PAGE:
Watergate asked the question: could a current president do something wrong and get away with it? Or would the president be able to undermine any investigation into his/her conduct? My point is, a fair and just investigation into a scandal implicating the head of the government is a real test of parliamentary democracy, a test which America passed fifty years ago with Nixon’s resignation, yet Scotland is failing today. Last week, the High Court declared there was no legal case for Salmond’s evidence not being published. Yet, the Crown Office, headed by a member of Sturgeon’s own cabinet, quickly ordered that the Scottish parliament censor it nonetheless. Moreover, the investigating committee of the Scottish parliament is chaired by an SNP member, who, it is important to note, was one sacked by Salmond himself. Despite a leaked document showing that this committee concluded Sturgeon did present inaccurate evidence to parliament by a small majority of 5-4, she has nonetheless dismissed it as a prejudgement based on party lines in an attempt to undermine its legitimacy, even though the only four votes in her favour were from members of her own party. To top it off, Sturgeon is now hanging on days before Holyrood (the Scottish parliament) closes for the start of the Scottish parliament election campaign, a direct result of how the parliamentary committee’s work has been delayed throughout by the withholding of evidence in an attempt to protect the First Minister. Forgive me for repeating myself, but Scotland is hardly setting an example of parliamentary democracy, never mind a country seeking independence.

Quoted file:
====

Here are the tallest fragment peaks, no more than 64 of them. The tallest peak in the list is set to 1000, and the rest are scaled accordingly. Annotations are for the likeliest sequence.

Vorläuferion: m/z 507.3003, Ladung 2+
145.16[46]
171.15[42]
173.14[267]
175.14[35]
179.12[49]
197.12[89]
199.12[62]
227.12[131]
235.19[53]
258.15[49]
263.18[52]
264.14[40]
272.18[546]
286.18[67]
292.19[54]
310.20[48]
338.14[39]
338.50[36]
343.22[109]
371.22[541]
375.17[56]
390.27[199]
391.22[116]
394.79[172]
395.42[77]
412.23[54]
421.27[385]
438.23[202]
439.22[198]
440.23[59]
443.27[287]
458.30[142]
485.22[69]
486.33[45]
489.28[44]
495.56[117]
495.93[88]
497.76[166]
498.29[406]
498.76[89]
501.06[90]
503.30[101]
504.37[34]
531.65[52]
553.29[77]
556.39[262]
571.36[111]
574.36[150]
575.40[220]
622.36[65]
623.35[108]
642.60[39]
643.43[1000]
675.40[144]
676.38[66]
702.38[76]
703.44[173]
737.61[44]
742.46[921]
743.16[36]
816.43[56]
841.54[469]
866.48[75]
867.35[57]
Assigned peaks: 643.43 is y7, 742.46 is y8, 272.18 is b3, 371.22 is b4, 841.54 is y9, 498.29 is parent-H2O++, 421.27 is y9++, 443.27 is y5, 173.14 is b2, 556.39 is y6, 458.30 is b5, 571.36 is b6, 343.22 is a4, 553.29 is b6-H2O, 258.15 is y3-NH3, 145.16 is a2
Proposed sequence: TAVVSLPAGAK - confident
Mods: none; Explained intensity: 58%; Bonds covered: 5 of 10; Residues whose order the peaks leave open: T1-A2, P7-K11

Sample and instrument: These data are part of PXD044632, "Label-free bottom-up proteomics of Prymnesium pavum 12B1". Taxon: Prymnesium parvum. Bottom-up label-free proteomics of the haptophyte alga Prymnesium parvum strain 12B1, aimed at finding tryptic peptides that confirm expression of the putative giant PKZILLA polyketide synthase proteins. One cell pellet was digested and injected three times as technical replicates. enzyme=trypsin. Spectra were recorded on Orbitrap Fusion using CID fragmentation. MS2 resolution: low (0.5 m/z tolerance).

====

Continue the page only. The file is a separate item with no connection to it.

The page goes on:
Unsurprisingly, there has been a recent dip in support for both the SNP and an independence referendum in the polls, but this is not to say for certain that the SNP has too much cause for concern in the upcoming elections in May. Firstly, Hamilton’s report has now acquitted her of breaking the ministerial code, so Sturgeon will remain in power. Secondly, so close to an election, SNP loyalty will be centralised around her because it will improve the likelihood of a majority to push for a second referendum in the Scottish parliament, with the further consequence of salvaging Sturgeon’s reputation.